to provide for themselves, and as the soap-box


orator proclaims such things he makes converts

2. Then Socialism is a scheme for preventing
the tremendous waste of competition. Under our
present system this waste is immeasurably appall-
ing. The railroads furnish a striking example.
Professor Ely estimates that the competitive lines
between Chicago and Xcw York alone have cost
$200,000,000 to build and equip, or sufficient to
erect 200,000 homes at a cost of $1,000 each!
The running expenses of competing lines entail a
continuous waste. In our country alone the waste
in building and equipping railroads has run into
an estimated thousand million of dollars, or suffi-
cient to provide a comfortable home for every
person in the land !

But railroads arc only one source of this waste
in competition. A similar drain, if not as large,
is found everywhere. Competing telegraph and
telephone lines, gas works, factories manufactur-
ing stoves, furnaces, furniture, vehicles, glass,
crockery, and clothing all add to the waste. Each
article must be advertised ; traveling men must go
from place to place at large expense to sell, and
we have a thousand stores and merchants engaged
in business where a few could supply every


demand of the public if conveniently located and
organized. A dozen milkmen cross and recross a
city, taking the time and labor of three men where
one man would do were the routes systematized.
All this cost of manufacturing, advertising, sell-
ing, delivering, maintaining must be paid even-
tually by the consumer — and it is pure waste!
The trend of modern business methods is toward
concentration. Ten thousand articles can be
made at a smaller cost per article than a hundred.

Under Socialism every article of commerce
would be manufactured in central factories in
large quantities and distributed from the factories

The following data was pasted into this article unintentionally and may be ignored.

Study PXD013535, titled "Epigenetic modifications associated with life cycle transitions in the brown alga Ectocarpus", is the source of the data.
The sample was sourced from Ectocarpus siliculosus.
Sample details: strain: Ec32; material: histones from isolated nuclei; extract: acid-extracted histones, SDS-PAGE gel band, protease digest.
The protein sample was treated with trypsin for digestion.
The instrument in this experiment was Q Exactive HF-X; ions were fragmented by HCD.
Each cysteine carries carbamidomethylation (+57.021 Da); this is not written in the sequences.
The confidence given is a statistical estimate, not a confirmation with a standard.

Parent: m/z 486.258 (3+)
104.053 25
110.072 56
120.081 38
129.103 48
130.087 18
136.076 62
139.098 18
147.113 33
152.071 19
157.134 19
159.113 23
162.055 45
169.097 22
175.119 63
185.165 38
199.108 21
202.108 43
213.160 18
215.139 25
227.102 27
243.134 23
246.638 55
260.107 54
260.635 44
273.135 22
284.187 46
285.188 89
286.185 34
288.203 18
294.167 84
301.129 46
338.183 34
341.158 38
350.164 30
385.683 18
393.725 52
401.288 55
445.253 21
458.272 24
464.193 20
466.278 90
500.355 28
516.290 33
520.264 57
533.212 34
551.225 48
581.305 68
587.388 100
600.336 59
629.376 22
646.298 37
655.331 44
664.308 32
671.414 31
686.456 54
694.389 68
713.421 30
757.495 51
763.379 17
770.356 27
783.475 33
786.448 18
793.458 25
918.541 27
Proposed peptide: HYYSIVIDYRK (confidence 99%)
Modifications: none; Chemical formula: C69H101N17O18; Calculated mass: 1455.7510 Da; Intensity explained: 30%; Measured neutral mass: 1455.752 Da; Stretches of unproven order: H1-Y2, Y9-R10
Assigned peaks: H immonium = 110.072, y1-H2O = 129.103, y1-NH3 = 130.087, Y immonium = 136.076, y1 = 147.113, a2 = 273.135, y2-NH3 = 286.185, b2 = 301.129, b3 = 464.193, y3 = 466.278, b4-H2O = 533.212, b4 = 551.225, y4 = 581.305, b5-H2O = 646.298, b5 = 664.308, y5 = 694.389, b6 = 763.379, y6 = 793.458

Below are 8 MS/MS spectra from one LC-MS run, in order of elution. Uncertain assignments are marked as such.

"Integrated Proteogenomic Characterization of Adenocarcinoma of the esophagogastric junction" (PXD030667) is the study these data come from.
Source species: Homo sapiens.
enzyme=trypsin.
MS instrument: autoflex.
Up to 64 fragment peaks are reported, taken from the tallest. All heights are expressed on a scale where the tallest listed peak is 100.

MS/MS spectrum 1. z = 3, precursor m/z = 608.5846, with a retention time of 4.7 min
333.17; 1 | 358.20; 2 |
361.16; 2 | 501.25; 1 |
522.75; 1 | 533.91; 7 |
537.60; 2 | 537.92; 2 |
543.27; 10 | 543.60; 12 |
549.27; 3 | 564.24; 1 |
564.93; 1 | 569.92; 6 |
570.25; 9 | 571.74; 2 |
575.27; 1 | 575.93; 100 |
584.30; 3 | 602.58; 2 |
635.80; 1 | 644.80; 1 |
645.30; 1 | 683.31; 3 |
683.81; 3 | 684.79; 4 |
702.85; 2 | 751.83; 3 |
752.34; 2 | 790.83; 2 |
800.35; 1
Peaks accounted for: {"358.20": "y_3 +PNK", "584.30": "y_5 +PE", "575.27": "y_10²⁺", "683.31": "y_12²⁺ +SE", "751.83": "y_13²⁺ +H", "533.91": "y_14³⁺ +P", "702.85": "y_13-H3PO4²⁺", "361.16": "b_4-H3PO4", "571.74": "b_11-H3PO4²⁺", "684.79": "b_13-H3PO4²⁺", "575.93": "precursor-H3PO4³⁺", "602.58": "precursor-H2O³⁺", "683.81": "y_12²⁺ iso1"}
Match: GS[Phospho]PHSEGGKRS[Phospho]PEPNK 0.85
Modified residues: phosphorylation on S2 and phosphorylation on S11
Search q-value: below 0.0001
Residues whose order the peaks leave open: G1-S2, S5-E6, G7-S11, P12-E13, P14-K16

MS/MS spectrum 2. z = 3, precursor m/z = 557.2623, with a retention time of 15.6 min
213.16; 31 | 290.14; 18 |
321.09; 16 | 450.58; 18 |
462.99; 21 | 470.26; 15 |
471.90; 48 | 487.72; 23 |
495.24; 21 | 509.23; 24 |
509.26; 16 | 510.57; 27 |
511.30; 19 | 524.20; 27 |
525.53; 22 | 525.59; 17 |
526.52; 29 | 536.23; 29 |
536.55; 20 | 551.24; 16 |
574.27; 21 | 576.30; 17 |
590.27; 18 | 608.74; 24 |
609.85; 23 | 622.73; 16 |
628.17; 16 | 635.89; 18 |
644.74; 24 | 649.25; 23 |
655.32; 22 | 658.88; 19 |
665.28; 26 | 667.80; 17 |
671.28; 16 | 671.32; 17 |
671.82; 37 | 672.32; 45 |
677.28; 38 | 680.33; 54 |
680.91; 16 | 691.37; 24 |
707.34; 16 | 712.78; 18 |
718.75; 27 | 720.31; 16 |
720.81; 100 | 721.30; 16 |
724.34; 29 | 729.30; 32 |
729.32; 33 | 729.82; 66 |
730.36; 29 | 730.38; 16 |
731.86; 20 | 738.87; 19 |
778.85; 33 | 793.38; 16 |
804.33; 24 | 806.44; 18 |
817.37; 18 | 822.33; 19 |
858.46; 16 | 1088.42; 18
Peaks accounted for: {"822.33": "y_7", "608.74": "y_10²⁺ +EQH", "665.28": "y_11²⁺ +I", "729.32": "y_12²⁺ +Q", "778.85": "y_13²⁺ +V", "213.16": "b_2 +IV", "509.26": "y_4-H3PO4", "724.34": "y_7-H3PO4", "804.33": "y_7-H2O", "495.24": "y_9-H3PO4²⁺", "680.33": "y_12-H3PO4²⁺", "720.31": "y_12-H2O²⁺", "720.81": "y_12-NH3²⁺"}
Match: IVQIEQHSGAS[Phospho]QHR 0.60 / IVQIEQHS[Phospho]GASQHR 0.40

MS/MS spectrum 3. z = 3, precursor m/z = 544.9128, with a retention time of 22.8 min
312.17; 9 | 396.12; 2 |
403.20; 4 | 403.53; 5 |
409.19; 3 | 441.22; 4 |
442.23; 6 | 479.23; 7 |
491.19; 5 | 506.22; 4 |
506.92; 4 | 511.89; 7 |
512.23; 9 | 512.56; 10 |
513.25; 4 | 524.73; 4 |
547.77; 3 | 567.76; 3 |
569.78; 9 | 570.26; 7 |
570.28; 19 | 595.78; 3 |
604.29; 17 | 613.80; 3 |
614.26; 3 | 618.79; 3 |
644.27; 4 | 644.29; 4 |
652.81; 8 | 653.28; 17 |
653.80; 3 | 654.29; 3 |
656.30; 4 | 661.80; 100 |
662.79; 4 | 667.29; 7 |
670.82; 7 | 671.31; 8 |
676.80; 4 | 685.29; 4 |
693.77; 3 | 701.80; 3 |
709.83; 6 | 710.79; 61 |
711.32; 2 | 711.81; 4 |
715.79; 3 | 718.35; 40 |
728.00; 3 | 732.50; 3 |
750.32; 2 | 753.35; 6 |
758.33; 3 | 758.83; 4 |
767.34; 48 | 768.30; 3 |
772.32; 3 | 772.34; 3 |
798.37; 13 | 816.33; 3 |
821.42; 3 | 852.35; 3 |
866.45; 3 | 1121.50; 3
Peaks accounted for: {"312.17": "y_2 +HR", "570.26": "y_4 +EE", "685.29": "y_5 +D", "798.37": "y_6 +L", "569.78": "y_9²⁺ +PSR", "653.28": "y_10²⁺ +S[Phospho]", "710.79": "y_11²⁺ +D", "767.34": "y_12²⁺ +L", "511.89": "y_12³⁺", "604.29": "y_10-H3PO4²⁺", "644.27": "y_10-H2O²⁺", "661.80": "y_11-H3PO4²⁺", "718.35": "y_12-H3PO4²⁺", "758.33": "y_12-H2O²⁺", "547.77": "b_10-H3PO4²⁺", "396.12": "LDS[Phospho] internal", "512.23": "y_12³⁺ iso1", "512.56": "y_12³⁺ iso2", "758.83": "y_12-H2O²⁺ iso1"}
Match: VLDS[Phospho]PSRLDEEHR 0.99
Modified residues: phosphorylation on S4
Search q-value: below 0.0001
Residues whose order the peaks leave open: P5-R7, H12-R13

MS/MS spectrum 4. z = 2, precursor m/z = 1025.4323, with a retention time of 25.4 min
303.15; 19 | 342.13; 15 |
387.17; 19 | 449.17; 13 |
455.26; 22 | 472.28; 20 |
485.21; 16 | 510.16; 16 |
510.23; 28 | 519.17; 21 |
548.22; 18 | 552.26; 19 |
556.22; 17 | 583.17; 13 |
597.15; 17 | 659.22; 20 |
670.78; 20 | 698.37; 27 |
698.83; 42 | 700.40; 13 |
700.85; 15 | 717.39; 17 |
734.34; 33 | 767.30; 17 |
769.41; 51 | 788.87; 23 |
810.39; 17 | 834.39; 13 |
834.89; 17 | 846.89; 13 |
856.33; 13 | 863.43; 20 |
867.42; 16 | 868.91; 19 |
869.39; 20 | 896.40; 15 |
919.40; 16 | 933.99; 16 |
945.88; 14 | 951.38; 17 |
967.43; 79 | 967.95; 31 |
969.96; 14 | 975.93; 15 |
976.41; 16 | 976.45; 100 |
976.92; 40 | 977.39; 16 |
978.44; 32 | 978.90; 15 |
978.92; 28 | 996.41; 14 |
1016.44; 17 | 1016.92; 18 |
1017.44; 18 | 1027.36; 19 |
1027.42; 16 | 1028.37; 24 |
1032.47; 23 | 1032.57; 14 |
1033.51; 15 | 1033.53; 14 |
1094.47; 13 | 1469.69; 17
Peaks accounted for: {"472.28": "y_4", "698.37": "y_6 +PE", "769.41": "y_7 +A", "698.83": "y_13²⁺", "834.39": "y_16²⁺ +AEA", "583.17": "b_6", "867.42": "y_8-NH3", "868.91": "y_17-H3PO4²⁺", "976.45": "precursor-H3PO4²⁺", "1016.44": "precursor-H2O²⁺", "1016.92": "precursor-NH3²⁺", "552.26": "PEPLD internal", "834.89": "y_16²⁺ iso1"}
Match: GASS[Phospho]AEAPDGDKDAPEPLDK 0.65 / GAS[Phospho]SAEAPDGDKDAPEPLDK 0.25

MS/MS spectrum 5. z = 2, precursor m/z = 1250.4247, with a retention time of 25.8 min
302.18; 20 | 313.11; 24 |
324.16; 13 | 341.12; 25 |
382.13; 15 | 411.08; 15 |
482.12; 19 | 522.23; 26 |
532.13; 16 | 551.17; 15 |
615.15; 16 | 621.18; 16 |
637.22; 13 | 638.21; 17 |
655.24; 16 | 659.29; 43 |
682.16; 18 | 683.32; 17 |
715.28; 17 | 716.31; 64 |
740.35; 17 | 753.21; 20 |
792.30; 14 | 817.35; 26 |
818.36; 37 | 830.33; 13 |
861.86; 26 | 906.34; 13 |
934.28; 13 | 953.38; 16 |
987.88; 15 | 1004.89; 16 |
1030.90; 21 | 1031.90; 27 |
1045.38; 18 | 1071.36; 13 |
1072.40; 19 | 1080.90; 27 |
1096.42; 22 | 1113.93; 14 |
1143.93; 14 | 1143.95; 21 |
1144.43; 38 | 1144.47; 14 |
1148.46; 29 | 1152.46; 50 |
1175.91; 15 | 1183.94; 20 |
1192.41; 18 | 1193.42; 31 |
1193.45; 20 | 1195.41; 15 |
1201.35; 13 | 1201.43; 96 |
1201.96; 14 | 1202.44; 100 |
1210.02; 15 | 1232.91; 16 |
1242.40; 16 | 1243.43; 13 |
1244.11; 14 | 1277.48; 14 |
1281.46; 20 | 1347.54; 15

directly to retail dealers. There would be no
competition in either manufacture or sale, there-
fore no need of advertising, salesmen, or middle-
men. The scheme looks quite ideal on paper, and
soimds well from the street corner. The Social-
ists also claim that there would be no waste from
strikes, lockouts, shutdowns, riots, etc., where now
millions of dollars are worse than lost.

3. A third source of the strength of Socialism
is in its scheme for a more equal division of the
world's wealth, preventing vast riches on the one
hand and dire poverty on the other. Everyone
will freely admit that there is much that is unsatis-


factory in our present distribution. Here is a
gilded youth, the son of a rich father, who races
through the town in a big red automobile, and who
spends a thousand dollars in one night in a drink-
ing and gambling debauch with like companions
and fast women. His life is a stench to the com-
munity, and he has never done an honest day's
work in his life nor earned an honest dollar.
Over there is a beautiful girl with latent talent for
culture and refinement, but she is compelled to
stand behind a counter for nine hours a day for
six days of the week in order to earn the five
dollars which will make possible her support, when
added to the aid received from her father. All
that is holy within us revolts at the injustice, but
the injustice continues. If there is any remedy,
under our present system, it has not yet been dis-
covered and applied.

Under Socialism there will doubtless be gilded
youths, but the fathers will not be millionaires!
Fast young men will have some work to do in
order to earn a living, for the theory is a man for
every job and a job for every man. There will be
no "Weary Willies" around at the back door beg-
ging for a "handout," neither will there be any
still more "Weary Willies" in the front parlor


gushing small talk with the "Languid Lillians" —
idle daughters of the idle rich — for every woman
must also work if she w r ould live. Of course, with
the short hours of labor promised, there will be
much time for visiting and social intercourse, but
each person will be a laborer ! The Bible teaches
that if a man will not work, neither should he eat,
and it is wholesome doctrine. The world is no
place for a young man with muscle and brains who
is "retired" and living as a parasite upon the
interest of the capital his father wrested from the
sweat of other generations even though the father
himself did sweat in order to win.

Socialism looks with great disfavor upon the
legacy and recommends that all estates be absorbed
by the government in three or four generations,
by a heavy inheritance tax. It thus would bring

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Online LibraryAlfred Raymond JohnsSocialism; its strength, weakness, problems and future → online text (page 1 of 4)